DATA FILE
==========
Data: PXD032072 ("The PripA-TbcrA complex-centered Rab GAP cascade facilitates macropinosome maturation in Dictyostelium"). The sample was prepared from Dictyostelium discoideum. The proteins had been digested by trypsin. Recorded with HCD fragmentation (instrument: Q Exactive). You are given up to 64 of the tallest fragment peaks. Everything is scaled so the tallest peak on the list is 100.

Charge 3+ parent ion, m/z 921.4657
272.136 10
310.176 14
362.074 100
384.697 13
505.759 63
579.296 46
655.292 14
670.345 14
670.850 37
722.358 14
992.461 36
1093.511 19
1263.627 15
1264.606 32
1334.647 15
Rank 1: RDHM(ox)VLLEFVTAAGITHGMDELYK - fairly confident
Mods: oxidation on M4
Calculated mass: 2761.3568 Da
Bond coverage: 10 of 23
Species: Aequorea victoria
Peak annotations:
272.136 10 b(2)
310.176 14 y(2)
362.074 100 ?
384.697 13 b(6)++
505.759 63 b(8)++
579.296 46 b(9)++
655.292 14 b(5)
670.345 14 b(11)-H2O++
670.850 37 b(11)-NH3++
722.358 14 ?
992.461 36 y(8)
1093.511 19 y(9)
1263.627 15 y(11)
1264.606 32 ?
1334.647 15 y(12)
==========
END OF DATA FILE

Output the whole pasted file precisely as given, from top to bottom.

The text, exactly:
Data: PXD032072 ("The PripA-TbcrA complex-centered Rab GAP cascade facilitates macropinosome maturation in Dictyostelium"). The sample was prepared from Dictyostelium discoideum. The proteins had been digested by trypsin. Recorded with HCD fragmentation (instrument: Q Exactive). You are given up to 64 of the tallest fragment peaks. Everything is scaled so the tallest peak on the list is 100.

Charge 3+ parent ion, m/z 921.4657
272.136 10
310.176 14
362.074 100
384.697 13
505.759 63
579.296 46
655.292 14
670.345 14
670.850 37
722.358 14
992.461 36
1093.511 19
1263.627 15
1264.606 32
1334.647 15
Rank 1: RDHM(ox)VLLEFVTAAGITHGMDELYK - fairly confident
Mods: oxidation on M4
Calculated mass: 2761.3568 Da
Bond coverage: 10 of 23
Species: Aequorea victoria
Peak annotations:
272.136 10 b(2)
310.176 14 y(2)
362.074 100 ?
384.697 13 b(6)++
505.759 63 b(8)++
579.296 46 b(9)++
655.292 14 b(5)
670.345 14 b(11)-H2O++
670.850 37 b(11)-NH3++
722.358 14 ?
992.461 36 y(8)
1093.511 19 y(9)
1263.627 15 y(11)
1264.606 32 ?
1334.647 15 y(12)